Historical and Revision Notes
This section follows the recommendation of the Supreme Court’s Advisory Committee on Federal Rules of Civil Procedure (1937) which included the following rule:
“Rule 77. Registration of judgments in other district courts. A judgment entered in any district court and which has become final through expiration of the time for appeal or by mandate on appeal may be registered in any other district court by filing therein an authenticated copy of the judgment. When so registered the judgment shall have the same effect and like proceedings for its enforcement may be taken thereon in the court in which it is registered as if the judgment had been originally entered by that court. If in the court in which the judgment was originally entered, the judgment has been satisfied in whole or in part or if an order has been made modifying or vacating it or affecting or suspending its operation, the party procuring the registration shall and any other party may file authenticated copies of the satisfaction or order with the court in which the judgment is registered. This rule shall not be construed to limit the effect of the Act of February 20, 1905, c. 592, § 20 (33 Stat. 729), as amended, U.S.C., title 15, § 100; or the Act of March 4, 1909, c. 320, §§ 36 and 37 (35 Stat. 1084), U.S.C., title 17, §§ 36 and 37; or § 56 of the Judicial Code, U.S.C., title 28, § 117; or to authorize the registration elsewhere of an order or a judgment rendered in a divorce action in the District of Columbia.”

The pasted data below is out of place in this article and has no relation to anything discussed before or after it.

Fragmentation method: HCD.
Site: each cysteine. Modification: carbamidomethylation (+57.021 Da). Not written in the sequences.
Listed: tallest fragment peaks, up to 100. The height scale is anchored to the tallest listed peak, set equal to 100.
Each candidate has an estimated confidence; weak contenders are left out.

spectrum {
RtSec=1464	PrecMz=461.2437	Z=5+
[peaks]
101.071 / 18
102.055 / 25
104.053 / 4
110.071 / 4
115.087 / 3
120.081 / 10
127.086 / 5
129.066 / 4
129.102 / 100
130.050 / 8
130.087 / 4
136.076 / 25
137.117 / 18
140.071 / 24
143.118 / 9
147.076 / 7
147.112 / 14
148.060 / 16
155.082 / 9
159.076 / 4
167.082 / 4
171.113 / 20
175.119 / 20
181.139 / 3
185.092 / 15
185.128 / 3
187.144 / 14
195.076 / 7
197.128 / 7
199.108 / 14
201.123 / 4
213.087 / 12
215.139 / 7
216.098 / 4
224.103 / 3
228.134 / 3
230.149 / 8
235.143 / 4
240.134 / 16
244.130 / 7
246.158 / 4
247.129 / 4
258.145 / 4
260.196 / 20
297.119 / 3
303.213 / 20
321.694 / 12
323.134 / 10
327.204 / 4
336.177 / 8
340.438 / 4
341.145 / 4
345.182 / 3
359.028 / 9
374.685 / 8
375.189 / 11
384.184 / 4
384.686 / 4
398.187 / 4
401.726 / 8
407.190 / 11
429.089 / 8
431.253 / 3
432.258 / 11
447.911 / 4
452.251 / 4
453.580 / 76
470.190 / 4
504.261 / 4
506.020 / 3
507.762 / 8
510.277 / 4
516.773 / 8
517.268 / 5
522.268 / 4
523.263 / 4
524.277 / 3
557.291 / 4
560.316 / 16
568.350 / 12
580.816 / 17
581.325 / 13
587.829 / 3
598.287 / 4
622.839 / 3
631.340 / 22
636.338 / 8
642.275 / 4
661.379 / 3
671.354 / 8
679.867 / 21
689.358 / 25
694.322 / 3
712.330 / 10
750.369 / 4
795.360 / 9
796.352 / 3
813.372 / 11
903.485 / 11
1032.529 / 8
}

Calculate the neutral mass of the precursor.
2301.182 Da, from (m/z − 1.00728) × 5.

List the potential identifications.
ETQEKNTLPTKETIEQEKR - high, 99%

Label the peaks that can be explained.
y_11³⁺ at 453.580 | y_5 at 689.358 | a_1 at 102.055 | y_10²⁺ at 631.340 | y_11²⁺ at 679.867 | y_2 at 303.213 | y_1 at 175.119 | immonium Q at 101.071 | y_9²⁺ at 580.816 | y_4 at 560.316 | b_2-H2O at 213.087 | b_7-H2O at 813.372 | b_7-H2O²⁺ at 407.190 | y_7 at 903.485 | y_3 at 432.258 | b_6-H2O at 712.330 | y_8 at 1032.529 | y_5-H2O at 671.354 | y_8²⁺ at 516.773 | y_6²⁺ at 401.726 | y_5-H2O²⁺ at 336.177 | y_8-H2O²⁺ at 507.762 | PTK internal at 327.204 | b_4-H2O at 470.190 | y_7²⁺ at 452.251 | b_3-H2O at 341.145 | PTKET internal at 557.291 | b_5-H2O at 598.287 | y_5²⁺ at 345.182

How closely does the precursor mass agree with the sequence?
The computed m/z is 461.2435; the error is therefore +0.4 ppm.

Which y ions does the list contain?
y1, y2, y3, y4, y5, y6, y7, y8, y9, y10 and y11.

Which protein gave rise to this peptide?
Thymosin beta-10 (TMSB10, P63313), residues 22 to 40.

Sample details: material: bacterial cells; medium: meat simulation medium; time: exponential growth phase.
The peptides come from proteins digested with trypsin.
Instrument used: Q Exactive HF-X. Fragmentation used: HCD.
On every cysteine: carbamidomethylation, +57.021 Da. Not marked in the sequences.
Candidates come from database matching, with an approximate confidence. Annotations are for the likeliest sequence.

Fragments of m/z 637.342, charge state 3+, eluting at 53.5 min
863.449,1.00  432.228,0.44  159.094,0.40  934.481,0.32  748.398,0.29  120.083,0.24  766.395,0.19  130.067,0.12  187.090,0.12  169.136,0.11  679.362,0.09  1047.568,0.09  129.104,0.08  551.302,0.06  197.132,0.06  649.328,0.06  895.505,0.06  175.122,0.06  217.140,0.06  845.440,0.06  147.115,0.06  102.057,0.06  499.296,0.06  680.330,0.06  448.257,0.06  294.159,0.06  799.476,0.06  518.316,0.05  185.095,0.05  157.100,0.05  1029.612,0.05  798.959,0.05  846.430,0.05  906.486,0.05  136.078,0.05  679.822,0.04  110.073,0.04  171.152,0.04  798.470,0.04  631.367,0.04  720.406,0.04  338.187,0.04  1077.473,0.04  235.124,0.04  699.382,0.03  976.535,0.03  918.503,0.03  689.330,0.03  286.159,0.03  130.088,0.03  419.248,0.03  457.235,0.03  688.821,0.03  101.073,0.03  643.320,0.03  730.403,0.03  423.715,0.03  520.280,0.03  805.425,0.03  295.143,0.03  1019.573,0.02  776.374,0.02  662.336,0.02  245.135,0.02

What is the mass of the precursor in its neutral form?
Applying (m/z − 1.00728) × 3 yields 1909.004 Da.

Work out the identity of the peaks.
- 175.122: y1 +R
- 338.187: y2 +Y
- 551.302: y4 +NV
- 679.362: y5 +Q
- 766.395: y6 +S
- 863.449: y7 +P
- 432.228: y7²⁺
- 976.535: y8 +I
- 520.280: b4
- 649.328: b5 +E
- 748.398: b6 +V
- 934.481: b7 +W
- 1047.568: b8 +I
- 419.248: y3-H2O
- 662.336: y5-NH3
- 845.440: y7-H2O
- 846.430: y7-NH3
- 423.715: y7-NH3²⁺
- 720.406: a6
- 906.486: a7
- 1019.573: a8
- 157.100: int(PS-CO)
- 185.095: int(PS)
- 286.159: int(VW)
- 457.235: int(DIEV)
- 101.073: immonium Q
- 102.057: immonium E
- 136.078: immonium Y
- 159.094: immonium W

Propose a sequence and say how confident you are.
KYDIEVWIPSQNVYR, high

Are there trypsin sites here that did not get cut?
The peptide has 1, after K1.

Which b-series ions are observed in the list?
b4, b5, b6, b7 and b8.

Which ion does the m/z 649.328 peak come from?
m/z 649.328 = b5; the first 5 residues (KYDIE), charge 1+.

Section 2508 of this title provides for the registration of judgments of the Court of Claims in favor of the United States in any district. See, also, section 2413 of this title.
The phrase “for the recovery of money or property” was not in the committee’s draft of Rule 77 of Federal Rules of Civil Procedure but was inserted in the revised section to exclude judgments in divorce actions, and any other actions, the registration of which would serve no useful purpose.
1996—Pub. L. 104–317 in section catchline substituted “for enforcement in other districts” for “of the district courts and the Court of International Trade”, in first undesignated par. substituted “court of appeals, district court, bankruptcy court,” for “district court” and “copy of the judgment” for “copy of such judgment”, and added undesignated par. at end.
1990—Pub. L. 101–647 inserted after first sentence “Such a judgment entered in favor of the United States may be so registered any time after judgment is entered.”
1988—Pub. L. 100–702 substituted “Registration of judgments of the district courts and the Court of International Trade” for “Registration in other districts” in section catchline and amended first sentence generally. Prior to amendment, first sentence read as follows: “A judgment in an action for the recovery of money or property now or hereafter entered in any district court which has become final by appeal or expiration of time for appeal may be registered in any other district by filing therein a certified copy of such judgment.”
1958—Pub. L. 85–508 struck out provisions which extended provisions of section to District Court for Territory of Alaska. See section 81A of this title which establishes a United States District Court for the State of Alaska.
1954—Act Aug. 23, 1954, extended provisions of section to District Court for Territory of Alaska.
Statutory Notes and Related Subsidiaries